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<ul><li>It is often hard to find comparable firms. </li></ul><ul><li>The average ratio for the sample of comparable firms often has a wide range. </li></ul><ul><ul><li>For example, the average P/E ratio might be 20, but the range could be from 10 to 50. How do you know whether your firm should be compared to the low, average, or high performers? </li></ul></ul>Problems with Market Multiple Methods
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Why are stock prices volatile? <ul><li>r s = r RF + (RP M )b i could change. </li></ul><ul><ul><li>Inflation expectations </li></ul></ul><ul><ul><li>Risk aversion </li></ul></ul><ul><ul><li>Company risk </li></ul></ul><ul><li>g could change. </li></ul>^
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Stock value vs. changes in r s and g D 1 = $2, r s = 10%, and g = 5%: P 0 = D 1 / (r s -g) = $2 / (0.10 - 0.05) = $40 . What if r s or g change? g g g r s 4% 5% 6% 9% 40.00 50.00 66.67 10% 33.33 40.00 50.00 11% 28.57 33.33 40.00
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Are volatile stock prices consistent with rational pricing? <ul><li>Small changes in expected g and r s cause large changes in stock prices. </li></ul><ul><li>As new information arrives, investors continually update their estimates of g and r s . </li></ul><ul><li>If stock prices aren’t volatile, then this means there isn’t a good flow of information. </li></ul>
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What is market equilibrium? ^ In equilibrium, stock prices are stable. There is no general tendency for people to buy versus to sell. The expected price, P, must equal the actual price, P. In other words, the fundamental value must be the same as the price. (More…)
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In equilibrium, expected returns must equal required returns: r s = D 1 /P 0 + g = r s = r RF + (r M - r RF )b. ^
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How is equilibrium established? If r s = + g > r s , then P 0 is “too low.” If the price is lower than the fundamental value, then the stock is a “bargain.” Buy orders will exceed sell orders, the price will be bid up, and D 1 /P 0 falls until D 1 /P 0 + g = r s = r s . ^ ^ D 1 P 0 ^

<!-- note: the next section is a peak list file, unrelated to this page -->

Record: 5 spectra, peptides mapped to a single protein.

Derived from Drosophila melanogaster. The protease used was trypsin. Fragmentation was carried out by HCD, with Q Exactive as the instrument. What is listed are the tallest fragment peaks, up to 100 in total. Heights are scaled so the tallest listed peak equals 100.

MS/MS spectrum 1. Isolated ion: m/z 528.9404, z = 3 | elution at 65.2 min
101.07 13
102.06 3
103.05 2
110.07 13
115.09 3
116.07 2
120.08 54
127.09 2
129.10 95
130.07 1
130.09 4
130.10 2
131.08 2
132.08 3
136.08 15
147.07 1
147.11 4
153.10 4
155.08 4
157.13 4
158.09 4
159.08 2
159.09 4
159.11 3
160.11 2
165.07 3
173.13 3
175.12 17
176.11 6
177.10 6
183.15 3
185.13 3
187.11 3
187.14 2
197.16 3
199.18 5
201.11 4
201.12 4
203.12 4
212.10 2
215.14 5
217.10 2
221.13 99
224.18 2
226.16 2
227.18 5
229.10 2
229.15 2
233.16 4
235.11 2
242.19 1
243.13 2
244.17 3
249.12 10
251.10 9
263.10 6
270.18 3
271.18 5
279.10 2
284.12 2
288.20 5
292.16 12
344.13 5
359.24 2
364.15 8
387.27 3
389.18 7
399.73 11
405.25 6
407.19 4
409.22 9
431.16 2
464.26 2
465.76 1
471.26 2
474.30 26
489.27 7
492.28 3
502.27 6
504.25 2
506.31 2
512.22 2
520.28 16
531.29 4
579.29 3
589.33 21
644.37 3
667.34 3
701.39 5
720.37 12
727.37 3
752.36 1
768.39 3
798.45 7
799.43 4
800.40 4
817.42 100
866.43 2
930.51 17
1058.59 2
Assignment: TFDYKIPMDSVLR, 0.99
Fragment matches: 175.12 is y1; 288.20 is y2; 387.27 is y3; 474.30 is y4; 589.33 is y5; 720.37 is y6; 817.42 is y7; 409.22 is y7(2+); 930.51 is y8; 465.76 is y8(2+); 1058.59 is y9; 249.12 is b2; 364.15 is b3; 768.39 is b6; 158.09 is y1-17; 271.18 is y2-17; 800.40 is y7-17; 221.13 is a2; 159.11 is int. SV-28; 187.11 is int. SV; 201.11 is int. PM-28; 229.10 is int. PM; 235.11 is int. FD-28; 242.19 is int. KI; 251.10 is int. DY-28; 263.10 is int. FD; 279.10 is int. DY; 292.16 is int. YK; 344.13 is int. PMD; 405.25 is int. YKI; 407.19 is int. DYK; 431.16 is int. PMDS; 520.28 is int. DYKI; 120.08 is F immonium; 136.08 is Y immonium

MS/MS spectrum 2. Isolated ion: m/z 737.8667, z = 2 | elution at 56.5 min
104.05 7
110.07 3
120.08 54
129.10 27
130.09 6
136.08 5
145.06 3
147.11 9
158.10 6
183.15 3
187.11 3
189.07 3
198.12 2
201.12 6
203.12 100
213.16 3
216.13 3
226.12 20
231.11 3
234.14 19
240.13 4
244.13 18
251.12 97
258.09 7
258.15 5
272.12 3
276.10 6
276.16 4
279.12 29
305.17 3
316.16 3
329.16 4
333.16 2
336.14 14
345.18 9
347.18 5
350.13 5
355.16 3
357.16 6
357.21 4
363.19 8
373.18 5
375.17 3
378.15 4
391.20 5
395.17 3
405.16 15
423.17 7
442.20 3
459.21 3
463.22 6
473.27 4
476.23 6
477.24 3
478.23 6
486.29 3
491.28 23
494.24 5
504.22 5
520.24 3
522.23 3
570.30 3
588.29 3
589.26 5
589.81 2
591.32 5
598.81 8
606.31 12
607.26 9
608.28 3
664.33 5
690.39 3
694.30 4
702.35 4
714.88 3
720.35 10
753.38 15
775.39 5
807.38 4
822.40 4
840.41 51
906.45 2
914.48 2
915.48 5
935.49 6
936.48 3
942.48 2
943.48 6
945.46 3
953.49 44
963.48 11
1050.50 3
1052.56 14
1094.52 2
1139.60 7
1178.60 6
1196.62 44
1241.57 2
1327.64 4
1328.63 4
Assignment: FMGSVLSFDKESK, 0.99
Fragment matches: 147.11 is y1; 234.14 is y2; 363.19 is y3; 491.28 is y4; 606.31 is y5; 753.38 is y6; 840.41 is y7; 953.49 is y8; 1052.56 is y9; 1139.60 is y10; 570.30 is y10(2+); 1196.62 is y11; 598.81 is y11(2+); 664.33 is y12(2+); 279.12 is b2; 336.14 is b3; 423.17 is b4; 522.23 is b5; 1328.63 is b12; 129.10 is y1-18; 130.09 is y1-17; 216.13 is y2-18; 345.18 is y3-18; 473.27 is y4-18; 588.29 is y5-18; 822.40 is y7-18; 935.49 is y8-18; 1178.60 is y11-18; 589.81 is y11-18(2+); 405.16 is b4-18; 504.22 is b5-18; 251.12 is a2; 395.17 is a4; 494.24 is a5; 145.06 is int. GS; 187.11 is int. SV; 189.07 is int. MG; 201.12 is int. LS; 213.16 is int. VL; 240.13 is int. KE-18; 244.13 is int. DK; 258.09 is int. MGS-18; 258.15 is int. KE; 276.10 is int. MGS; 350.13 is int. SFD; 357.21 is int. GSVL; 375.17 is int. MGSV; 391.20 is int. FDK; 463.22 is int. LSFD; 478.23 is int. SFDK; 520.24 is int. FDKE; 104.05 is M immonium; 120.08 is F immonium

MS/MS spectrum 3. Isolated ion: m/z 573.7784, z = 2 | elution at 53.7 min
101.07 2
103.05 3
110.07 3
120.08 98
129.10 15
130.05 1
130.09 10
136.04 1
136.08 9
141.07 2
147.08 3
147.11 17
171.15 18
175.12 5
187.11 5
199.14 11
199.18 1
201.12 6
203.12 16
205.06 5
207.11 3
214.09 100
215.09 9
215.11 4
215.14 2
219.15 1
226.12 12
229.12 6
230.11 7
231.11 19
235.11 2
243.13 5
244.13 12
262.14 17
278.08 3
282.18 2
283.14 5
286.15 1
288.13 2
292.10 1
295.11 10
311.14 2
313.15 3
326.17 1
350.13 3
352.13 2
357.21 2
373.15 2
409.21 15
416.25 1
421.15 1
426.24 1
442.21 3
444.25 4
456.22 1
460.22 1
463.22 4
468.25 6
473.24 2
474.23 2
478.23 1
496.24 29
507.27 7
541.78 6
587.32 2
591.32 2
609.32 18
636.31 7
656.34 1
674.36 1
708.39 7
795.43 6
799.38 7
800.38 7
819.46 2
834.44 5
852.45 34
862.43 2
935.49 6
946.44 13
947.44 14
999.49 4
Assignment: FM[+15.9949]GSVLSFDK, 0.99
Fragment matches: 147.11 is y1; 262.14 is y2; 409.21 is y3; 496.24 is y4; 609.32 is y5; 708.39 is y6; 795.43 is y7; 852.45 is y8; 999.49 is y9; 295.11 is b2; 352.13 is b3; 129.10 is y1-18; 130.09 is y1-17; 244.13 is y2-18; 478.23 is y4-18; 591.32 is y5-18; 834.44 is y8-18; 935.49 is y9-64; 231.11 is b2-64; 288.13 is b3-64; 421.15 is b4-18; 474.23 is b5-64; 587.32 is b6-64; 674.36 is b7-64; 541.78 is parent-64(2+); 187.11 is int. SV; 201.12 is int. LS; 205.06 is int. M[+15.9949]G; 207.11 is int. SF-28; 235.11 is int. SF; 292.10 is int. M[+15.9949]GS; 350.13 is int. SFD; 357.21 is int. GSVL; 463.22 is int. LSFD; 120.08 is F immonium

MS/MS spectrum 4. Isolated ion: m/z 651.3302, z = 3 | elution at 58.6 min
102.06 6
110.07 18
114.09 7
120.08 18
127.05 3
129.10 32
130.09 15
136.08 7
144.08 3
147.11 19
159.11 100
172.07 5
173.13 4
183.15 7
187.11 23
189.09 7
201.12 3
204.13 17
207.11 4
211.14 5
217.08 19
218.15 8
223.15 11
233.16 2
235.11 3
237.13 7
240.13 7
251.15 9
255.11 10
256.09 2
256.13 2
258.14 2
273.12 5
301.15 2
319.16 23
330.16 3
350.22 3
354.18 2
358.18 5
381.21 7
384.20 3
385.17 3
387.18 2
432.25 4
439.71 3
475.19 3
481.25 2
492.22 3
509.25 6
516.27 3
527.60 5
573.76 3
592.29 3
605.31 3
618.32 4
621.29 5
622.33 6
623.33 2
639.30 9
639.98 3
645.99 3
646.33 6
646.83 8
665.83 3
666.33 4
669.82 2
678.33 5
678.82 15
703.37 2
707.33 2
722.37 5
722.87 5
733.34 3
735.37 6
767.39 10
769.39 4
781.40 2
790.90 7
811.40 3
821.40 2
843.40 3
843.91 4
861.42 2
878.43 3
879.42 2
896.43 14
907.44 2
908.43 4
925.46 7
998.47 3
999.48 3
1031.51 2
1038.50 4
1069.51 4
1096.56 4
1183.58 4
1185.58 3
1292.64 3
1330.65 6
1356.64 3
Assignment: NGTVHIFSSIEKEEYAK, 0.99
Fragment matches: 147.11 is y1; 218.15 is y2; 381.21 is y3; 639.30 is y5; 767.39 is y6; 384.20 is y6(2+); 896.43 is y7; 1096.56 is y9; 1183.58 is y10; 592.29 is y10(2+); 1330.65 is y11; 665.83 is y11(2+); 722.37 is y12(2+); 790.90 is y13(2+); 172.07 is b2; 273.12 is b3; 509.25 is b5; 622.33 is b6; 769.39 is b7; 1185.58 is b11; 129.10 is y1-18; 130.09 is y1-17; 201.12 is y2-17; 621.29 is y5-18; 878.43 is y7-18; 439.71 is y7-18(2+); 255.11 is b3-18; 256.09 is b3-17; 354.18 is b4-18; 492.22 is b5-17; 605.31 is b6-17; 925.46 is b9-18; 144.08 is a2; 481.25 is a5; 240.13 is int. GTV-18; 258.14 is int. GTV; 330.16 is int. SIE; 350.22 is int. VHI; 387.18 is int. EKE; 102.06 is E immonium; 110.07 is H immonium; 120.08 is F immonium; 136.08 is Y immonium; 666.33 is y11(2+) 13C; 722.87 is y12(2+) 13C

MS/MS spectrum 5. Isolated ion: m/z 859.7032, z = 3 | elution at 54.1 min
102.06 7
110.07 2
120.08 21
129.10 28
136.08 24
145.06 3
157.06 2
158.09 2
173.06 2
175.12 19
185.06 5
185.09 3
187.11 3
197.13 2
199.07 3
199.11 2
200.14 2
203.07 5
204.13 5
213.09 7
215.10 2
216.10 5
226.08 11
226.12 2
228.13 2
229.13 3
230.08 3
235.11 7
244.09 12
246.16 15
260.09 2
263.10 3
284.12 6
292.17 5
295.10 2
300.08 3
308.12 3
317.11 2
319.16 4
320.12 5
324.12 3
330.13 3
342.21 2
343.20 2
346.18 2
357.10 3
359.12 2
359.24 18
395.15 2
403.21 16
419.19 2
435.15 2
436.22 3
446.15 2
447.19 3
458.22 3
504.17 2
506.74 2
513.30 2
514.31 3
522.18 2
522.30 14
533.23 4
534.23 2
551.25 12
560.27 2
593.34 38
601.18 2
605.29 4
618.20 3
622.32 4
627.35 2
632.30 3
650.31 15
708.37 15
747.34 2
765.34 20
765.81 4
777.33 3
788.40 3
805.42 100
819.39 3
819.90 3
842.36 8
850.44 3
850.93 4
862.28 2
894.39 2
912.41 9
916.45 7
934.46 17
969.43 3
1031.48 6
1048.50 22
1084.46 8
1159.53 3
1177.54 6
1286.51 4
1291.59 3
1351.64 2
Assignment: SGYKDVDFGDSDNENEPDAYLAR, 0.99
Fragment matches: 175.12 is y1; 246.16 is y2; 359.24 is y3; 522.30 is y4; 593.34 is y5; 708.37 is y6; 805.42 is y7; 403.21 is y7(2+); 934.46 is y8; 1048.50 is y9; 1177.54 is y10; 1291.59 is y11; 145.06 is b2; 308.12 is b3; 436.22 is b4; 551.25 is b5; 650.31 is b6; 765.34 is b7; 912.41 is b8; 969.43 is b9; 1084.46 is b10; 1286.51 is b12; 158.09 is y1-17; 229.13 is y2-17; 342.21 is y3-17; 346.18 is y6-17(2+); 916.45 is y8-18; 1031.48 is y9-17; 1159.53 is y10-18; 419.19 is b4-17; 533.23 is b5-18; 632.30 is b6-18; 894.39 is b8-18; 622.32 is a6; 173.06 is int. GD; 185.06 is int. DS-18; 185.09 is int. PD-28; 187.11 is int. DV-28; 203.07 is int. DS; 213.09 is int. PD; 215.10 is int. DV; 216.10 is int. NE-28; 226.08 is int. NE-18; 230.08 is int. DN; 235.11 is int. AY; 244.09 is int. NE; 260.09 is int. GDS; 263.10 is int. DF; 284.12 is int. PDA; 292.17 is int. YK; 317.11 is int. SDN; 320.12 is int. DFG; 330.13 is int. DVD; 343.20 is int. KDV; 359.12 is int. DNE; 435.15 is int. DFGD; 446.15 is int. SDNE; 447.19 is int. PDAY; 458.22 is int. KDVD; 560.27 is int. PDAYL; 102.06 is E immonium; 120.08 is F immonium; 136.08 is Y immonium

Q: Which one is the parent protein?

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Why do stock prices change? <ul><li>r i = r RF + (r M - r RF )b i could change. </li></ul><ul><ul><li>Inflation expectations </li></ul></ul><ul><ul><li>Risk aversion </li></ul></ul><ul><ul><li>Company risk </li></ul></ul><ul><li>g could change. </li></ul>^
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What’s the Efficient Market Hypothesis (EMH)? Securities are normally in equilibrium and are “fairly priced.” One cannot “beat the market” except through good luck or inside information. (More…)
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1. Weak-form EMH: Can’t profit by looking at past trends. A recent decline is no reason to think stocks will go up (or down) in the future. Evidence supports weak-form EMH, but “technical analysis” is still used.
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2. Semistrong-form EMH: All publicly available information is reflected in stock prices, so it doesn’t pay to pore over annual reports looking for undervalued stocks. Largely true.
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3. Strong-form EMH: All information, even inside information, is embedded in stock prices. Not true--insiders can gain by trading on the basis of insider information, but that’s illegal.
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Markets are generally efficient because: 1. 100,000 or so trained analysts--MBAs, CFAs, and PhDs--work for firms like Fidelity, Merrill, Morgan, and Prudential. 2. These analysts have similar access to data and megabucks to invest. 3. Thus, news is reflected in P 0 almost instantaneously.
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Preferred Stock <ul><li>Hybrid security. </li></ul><ul><li>Similar to bonds in that preferred stockholders receive a fixed dividend which must be paid before dividends can be paid on common stock. </li></ul><ul><li>However, unlike bonds, preferred stock dividends can be omitted without fear of pushing the firm into bankruptcy. </li></ul>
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What’s the expected return on preferred stock with V ps = $50 and annual dividend = $5?